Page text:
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Tennessee School System Settles Lawsuit Over Pro-Gay T-Shirt

Rebecca Young

A new dress code satisfies the ACLU's concerns about the prohibition of a "Some People Are Gay" shirt worn by a student. 

A Tennessee school district that refused to allow a student to wear a T-shirt with a gay-supportive slogan has revised its dress code, settling a lawsuit brought by the state affiliate of the American Civil Liberties Union.

The Giles County Board of Education changed the dress code for reasons unrelated to the suit, but it does address the concerns of the ACLU's client, Rebecca Young, therefore ending the suit, according to a press release issued this week by the ACLU of Tennessee.

In August 2015, Young, then a senior at Richland High School in Lynnville, wore a shirt to school bearing the words "Some People Are Gay, Get Over It!" No one objected to her shirt until the end of the day, when principal Micah Landers reprimanded Young in the cafeteria, which was filled with students. He told her she could not wear that shirt again or wear any other garment with wording that supports LGBT rights, as such clothing would provoke reactions from other students.

Later, Young's mother called Phillip Wright, director of schools for Giles County, and he said any clothing with a slogan supporting LGBT people or LGBT rights, or even a rainbow symbol, would not be tolerated, as he considered this to be material of a sexual nature and therefore in violation of the dress code, according to the ACLU. The organization filed suit on behalf of Young in November, saying the school system had infringed on her First Amendment right to free speech.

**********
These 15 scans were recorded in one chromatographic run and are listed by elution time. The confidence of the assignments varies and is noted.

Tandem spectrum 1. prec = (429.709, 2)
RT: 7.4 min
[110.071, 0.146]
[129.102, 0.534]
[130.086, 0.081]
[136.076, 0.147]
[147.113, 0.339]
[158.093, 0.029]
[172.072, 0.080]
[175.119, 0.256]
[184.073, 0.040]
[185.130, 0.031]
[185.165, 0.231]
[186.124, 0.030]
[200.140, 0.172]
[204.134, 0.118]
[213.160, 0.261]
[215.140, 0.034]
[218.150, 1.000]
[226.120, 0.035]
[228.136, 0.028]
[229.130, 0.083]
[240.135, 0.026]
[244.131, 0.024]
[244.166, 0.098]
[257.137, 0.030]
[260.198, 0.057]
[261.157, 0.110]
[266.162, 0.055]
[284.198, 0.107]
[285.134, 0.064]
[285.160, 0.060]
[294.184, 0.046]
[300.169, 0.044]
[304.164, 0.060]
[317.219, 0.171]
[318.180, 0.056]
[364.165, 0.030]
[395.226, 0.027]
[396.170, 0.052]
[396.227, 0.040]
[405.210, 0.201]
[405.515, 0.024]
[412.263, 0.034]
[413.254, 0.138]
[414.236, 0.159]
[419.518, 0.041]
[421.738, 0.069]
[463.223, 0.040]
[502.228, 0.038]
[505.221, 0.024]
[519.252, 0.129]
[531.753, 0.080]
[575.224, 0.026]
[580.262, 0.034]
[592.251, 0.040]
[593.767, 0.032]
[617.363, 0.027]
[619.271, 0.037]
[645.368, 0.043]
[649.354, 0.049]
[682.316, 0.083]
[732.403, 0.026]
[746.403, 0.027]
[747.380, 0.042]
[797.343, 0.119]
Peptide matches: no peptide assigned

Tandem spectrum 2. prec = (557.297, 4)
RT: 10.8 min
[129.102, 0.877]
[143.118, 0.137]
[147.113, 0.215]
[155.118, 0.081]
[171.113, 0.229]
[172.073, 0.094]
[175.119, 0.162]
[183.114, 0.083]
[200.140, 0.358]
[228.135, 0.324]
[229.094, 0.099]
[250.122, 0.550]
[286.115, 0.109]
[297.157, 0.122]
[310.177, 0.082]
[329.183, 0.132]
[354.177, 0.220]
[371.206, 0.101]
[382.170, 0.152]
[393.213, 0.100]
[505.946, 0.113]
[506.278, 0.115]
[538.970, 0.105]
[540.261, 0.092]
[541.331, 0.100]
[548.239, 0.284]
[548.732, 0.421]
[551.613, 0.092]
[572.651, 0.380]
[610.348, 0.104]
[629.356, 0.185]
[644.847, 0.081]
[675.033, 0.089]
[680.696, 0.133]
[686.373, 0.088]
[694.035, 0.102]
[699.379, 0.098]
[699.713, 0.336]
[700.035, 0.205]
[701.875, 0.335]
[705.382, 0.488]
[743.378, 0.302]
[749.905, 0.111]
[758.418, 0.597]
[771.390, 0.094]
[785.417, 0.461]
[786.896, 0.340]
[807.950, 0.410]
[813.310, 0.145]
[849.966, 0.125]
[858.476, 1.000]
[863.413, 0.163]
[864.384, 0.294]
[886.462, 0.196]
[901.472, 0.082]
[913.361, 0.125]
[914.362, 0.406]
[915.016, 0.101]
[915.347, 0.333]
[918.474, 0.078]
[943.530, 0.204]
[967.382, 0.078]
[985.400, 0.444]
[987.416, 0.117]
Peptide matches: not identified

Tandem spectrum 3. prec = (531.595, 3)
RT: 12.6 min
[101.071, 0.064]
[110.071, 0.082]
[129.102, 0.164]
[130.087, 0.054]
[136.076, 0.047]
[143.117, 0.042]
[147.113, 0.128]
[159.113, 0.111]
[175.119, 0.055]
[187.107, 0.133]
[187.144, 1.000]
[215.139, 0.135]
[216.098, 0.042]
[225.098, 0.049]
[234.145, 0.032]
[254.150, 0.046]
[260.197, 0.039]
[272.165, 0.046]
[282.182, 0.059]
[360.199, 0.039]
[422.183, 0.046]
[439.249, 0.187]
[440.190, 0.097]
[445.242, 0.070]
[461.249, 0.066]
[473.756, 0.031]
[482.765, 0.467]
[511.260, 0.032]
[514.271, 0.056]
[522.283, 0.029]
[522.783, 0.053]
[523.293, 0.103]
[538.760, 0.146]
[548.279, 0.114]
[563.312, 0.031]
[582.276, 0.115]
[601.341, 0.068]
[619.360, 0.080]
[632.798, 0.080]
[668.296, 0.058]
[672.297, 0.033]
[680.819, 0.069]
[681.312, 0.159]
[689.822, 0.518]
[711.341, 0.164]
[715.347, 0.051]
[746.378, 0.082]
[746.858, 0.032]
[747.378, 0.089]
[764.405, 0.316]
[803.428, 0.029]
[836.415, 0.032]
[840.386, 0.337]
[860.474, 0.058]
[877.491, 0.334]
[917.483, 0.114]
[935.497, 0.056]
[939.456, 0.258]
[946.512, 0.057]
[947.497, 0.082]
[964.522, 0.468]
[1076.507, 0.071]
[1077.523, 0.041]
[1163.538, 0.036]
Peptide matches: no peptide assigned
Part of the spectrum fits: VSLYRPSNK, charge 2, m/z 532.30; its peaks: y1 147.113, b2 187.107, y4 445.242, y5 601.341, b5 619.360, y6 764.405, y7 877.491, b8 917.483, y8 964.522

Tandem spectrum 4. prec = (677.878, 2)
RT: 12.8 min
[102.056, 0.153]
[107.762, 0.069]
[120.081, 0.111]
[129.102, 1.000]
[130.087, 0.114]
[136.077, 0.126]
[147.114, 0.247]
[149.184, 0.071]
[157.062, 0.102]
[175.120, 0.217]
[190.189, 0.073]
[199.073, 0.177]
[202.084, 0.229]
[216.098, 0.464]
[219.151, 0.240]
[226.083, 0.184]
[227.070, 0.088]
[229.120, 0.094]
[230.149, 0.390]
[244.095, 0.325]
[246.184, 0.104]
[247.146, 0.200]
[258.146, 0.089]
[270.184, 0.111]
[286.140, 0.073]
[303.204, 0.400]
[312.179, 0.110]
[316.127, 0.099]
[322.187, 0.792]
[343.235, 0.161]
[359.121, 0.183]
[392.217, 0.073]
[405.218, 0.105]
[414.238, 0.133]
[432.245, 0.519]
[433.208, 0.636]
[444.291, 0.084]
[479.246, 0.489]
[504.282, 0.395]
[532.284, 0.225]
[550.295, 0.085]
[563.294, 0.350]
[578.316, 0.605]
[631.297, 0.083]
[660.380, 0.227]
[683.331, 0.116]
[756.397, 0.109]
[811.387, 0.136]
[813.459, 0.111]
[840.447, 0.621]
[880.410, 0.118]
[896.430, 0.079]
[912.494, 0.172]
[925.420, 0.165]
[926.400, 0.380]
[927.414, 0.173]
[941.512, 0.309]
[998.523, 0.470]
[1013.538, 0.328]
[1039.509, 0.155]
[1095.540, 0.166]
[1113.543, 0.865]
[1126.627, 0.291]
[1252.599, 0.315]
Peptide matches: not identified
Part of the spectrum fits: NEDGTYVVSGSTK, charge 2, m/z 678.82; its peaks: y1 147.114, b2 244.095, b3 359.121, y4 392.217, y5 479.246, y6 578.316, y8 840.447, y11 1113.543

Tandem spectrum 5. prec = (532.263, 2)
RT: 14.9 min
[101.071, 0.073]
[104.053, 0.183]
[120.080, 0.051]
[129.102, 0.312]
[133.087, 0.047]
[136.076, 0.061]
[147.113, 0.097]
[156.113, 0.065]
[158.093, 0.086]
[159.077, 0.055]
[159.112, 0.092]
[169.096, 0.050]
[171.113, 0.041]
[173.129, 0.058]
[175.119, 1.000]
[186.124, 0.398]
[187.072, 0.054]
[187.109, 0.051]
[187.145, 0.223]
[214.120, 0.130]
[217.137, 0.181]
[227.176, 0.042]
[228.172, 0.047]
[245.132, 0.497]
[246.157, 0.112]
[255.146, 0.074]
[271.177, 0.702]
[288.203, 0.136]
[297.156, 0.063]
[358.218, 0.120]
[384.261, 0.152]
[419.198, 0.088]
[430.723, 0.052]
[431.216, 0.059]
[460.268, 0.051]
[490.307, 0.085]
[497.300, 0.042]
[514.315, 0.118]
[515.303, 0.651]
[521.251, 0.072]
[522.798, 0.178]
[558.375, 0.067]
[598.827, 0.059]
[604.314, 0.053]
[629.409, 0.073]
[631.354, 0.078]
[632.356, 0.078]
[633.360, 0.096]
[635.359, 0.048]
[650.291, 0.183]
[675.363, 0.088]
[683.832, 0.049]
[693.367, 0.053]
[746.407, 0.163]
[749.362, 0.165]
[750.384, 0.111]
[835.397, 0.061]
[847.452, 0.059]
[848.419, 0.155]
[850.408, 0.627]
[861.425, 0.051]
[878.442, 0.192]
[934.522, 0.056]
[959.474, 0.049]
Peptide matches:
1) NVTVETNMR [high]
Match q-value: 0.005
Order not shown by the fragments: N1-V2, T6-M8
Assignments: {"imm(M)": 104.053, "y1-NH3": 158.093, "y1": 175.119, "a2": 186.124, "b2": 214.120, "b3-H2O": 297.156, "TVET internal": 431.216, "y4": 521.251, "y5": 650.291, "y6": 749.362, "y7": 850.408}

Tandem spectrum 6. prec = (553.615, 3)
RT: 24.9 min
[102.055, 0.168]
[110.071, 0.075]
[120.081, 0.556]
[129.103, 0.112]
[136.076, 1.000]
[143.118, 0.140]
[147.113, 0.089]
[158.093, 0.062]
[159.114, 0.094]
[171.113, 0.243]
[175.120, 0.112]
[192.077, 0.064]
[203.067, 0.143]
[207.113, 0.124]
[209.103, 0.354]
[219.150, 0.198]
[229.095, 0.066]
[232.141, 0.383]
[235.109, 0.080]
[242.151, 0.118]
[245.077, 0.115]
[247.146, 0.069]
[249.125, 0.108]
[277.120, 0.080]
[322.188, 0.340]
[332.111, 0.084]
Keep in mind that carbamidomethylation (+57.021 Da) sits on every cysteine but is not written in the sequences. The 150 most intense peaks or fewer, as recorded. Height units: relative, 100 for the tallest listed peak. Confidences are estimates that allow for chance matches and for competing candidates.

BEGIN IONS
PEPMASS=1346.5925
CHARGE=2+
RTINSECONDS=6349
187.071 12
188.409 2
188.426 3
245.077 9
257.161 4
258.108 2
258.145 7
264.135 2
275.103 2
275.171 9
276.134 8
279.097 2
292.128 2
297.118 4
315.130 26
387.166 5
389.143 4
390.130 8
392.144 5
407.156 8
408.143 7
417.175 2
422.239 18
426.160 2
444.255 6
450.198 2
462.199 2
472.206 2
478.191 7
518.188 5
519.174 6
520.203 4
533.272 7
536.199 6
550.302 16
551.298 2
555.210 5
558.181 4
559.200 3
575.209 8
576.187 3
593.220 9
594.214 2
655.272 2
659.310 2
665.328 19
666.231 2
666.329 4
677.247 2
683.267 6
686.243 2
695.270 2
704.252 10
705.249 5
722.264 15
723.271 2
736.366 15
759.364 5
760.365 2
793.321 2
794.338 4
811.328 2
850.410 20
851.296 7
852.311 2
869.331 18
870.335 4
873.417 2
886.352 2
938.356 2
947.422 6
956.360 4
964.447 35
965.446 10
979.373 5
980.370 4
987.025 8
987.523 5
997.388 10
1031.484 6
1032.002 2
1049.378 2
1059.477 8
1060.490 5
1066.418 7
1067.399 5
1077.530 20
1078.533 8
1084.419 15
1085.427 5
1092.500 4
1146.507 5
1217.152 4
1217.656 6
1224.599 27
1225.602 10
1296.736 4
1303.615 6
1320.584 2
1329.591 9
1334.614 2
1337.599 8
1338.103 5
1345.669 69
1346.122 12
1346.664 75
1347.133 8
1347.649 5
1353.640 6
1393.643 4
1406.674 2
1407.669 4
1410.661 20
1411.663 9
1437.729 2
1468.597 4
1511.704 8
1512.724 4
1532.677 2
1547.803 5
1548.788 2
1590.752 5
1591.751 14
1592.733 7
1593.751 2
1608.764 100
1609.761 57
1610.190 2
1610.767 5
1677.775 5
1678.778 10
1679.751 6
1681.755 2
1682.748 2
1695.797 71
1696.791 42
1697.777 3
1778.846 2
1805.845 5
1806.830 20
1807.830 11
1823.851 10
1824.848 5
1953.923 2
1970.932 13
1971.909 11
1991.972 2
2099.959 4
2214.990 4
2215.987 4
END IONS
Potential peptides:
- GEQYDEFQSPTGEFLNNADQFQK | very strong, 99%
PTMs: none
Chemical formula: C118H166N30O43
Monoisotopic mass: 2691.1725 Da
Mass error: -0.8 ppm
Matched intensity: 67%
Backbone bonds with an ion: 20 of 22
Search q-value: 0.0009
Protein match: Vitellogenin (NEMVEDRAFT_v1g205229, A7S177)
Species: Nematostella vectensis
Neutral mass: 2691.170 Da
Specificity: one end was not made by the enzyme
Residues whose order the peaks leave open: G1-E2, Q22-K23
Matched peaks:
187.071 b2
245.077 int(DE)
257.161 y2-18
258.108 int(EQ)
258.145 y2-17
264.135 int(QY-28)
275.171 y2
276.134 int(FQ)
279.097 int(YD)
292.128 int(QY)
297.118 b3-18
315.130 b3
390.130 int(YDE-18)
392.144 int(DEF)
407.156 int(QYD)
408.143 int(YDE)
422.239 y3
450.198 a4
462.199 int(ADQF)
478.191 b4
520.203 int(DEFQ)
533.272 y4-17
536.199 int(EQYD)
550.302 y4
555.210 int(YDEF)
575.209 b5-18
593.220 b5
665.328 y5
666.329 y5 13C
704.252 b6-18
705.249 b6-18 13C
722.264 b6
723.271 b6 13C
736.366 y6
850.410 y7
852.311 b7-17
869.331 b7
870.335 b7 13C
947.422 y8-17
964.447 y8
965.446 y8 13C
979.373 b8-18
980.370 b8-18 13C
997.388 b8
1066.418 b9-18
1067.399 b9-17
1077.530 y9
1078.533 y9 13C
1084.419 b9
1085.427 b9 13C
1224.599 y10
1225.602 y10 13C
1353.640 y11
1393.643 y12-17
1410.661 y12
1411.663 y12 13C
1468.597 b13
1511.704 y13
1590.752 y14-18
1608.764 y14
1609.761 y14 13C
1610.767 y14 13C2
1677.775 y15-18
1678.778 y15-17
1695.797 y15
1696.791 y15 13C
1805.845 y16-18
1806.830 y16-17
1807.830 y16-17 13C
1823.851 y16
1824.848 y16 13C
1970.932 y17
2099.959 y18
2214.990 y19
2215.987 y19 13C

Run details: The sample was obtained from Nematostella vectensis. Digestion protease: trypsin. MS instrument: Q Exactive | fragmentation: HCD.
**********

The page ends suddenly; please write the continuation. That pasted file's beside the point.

U.S. District Judge Kevin Sharp agreed, granting a preliminary injunction in December against enforcement of the dress code. Pro-LGBT speech was not sexual but political, the judge ruled: "Student expression on LGBT issues is speech on a purely political topic, which falls clearly within the ambit of the First Amendment's protection."

Then in June, the school board approved a new dress code, barring students from wearing any clothing with writing on it, except for a school-approved slogan or brand logo. This satisfied the ACLU, because it "no longer singles out one type of speech for censorship," notes the press release.

Wright told Nashville newspaper The Tennessean the new dress code was not related to the lawsuit, but the suit did bring up issues that needed to be addressed. "We really didn't have a very clear dress code policy," he said. "It basically stated the student could wear anything as long it wasn't offensive. The one thing that the lawsuit has brought to light to us is that we had several board policies that we needed to update."

Thomas H. Castelli, legal director for the ACLU of Tennessee, expressed satisfaction with the situation. "The court made a pretty strong statement that schools can't single out students based on their speech," he told The Tennessean. "I hope this will help other students in the future who are also speaking out on matters of public concern, whether that be LGBT rights or any other issue, without being reprimanded."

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